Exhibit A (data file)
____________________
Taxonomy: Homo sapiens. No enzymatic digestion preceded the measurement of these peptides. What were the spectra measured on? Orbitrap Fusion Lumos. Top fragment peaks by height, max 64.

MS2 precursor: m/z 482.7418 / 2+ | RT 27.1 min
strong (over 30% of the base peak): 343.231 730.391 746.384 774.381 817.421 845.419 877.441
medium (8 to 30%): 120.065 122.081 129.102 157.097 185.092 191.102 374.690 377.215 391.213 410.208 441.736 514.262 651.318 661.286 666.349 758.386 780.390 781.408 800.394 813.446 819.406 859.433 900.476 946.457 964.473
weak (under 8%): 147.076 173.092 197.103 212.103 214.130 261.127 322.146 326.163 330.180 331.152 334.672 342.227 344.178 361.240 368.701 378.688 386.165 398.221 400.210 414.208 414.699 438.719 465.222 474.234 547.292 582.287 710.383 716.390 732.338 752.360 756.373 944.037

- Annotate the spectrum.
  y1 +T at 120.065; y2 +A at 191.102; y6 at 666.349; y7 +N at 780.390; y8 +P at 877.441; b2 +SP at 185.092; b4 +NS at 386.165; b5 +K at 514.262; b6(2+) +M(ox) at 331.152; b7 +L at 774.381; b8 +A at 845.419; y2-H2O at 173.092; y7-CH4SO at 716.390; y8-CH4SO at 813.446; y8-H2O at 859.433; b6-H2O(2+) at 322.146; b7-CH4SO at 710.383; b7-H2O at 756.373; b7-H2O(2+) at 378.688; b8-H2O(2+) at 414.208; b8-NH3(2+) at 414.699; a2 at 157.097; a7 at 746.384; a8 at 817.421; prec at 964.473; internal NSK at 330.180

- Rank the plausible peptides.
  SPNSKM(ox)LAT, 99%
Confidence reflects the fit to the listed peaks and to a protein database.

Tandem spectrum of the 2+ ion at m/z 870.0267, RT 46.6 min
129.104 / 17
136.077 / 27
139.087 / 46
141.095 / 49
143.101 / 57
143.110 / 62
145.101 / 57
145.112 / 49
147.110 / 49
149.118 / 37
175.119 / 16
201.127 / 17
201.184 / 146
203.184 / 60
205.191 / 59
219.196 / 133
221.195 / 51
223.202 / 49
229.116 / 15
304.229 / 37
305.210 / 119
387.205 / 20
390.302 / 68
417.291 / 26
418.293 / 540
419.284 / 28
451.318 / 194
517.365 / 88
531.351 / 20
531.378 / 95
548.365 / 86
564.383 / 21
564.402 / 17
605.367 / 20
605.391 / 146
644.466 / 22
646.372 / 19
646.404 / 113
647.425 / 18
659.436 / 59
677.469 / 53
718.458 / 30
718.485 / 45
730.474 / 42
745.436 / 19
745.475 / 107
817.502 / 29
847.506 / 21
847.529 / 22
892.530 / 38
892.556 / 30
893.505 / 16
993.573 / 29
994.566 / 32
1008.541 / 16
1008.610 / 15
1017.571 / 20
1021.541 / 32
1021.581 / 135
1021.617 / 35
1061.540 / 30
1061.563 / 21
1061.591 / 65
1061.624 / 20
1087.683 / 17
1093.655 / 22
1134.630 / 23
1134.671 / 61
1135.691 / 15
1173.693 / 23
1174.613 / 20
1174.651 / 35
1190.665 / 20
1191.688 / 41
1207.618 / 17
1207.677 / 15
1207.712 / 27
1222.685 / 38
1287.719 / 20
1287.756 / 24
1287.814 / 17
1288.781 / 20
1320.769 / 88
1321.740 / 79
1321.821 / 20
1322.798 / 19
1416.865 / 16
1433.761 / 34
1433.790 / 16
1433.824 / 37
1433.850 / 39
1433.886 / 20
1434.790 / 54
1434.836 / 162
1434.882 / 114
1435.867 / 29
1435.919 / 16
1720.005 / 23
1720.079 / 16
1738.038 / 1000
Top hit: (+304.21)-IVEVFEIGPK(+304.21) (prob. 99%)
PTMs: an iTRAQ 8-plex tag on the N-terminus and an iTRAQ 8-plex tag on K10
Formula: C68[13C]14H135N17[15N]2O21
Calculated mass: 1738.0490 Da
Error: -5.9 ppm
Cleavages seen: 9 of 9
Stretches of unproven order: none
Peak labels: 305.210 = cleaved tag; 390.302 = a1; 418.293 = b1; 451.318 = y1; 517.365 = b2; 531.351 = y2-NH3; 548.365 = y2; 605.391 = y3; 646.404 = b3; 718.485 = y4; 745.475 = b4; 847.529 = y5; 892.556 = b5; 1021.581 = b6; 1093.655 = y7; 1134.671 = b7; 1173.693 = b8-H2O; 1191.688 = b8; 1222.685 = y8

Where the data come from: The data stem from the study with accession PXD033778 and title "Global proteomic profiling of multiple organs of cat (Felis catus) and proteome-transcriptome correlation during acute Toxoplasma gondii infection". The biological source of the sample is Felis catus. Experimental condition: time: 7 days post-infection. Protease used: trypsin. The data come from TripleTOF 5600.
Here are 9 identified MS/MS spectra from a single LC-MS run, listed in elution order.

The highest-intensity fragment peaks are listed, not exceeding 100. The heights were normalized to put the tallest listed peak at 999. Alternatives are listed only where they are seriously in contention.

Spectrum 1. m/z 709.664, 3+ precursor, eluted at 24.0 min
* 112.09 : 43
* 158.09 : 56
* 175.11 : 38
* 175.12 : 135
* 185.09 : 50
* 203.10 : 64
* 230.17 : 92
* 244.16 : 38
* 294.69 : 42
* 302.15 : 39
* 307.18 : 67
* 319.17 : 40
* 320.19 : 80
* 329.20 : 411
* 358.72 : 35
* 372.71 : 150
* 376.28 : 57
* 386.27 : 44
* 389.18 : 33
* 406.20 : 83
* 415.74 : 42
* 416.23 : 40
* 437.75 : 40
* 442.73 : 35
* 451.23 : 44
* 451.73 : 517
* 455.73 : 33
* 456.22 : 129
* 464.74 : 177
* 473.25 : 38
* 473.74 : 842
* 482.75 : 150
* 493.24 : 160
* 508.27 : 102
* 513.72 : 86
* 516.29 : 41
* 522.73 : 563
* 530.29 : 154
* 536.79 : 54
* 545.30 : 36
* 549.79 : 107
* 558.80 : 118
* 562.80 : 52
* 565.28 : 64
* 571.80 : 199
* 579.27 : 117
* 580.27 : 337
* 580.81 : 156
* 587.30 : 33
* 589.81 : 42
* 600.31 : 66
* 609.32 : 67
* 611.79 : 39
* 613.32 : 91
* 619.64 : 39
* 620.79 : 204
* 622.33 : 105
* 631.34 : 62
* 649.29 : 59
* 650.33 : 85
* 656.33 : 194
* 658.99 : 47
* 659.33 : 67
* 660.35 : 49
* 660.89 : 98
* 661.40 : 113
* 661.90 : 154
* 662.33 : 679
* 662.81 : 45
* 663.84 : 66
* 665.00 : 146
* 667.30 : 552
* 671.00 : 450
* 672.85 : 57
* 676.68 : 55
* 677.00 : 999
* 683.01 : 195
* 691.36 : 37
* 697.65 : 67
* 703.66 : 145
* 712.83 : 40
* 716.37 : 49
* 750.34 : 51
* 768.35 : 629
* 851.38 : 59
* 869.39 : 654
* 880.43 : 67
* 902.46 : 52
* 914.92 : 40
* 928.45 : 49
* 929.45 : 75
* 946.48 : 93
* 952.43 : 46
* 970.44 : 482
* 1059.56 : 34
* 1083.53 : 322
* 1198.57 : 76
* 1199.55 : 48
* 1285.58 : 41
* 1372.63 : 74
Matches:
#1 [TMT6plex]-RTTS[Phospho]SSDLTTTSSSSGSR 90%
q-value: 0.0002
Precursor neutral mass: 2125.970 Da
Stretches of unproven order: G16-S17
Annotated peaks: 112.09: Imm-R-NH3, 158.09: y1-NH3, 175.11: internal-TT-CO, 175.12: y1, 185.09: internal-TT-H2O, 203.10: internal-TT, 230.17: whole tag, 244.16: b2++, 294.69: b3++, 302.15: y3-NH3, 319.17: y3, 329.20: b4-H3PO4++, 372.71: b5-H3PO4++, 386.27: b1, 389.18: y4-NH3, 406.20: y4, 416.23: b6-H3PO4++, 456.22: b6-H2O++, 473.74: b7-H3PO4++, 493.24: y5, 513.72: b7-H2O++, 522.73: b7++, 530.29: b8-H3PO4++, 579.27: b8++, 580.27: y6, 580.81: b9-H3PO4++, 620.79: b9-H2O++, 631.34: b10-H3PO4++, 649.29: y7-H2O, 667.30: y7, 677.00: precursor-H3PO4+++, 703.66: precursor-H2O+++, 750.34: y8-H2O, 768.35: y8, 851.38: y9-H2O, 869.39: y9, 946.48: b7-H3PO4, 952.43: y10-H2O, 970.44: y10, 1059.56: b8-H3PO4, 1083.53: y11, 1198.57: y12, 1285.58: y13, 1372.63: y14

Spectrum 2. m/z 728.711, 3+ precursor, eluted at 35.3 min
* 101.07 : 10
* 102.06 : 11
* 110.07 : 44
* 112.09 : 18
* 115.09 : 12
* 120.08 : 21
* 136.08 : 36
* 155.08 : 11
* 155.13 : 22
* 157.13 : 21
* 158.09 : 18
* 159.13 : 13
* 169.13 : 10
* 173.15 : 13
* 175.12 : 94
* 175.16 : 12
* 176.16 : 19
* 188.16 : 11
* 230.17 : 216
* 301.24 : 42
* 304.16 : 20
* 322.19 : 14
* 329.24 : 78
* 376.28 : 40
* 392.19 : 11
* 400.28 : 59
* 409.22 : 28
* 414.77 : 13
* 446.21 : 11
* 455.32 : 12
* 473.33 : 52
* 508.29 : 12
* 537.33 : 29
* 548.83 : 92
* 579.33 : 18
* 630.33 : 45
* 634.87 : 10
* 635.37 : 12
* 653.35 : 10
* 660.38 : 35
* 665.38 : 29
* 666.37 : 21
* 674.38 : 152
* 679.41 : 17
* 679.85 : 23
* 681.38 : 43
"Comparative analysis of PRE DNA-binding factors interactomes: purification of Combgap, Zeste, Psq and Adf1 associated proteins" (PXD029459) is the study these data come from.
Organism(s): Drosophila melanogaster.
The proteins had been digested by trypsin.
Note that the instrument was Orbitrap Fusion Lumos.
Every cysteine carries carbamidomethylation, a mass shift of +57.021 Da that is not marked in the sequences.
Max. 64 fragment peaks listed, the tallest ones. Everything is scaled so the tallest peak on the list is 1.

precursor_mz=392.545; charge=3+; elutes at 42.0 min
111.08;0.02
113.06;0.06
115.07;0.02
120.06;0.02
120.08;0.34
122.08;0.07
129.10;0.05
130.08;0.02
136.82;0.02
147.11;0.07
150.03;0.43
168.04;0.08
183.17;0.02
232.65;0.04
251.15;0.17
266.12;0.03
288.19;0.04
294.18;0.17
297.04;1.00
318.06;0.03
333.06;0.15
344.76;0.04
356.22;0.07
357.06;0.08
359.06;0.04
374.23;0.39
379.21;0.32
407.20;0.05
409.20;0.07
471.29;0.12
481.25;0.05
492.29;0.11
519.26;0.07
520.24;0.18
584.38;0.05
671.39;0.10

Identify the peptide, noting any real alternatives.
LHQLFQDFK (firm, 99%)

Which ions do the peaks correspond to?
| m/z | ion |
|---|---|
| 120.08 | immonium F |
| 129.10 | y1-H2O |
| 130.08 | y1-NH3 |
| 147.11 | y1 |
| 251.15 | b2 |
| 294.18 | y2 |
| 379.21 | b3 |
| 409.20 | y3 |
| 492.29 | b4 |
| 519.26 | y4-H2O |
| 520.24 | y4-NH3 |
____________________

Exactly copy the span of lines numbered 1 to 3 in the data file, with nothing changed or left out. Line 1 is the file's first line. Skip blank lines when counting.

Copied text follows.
Taxonomy: Homo sapiens. No enzymatic digestion preceded the measurement of these peptides. What were the spectra measured on? Orbitrap Fusion Lumos. Top fragment peaks by height, max 64.

MS2 precursor: m/z 482.7418 / 2+ | RT 27.1 min
strong (over 30% of the base peak): 343.231 730.391 746.384 774.381 817.421 845.419 877.441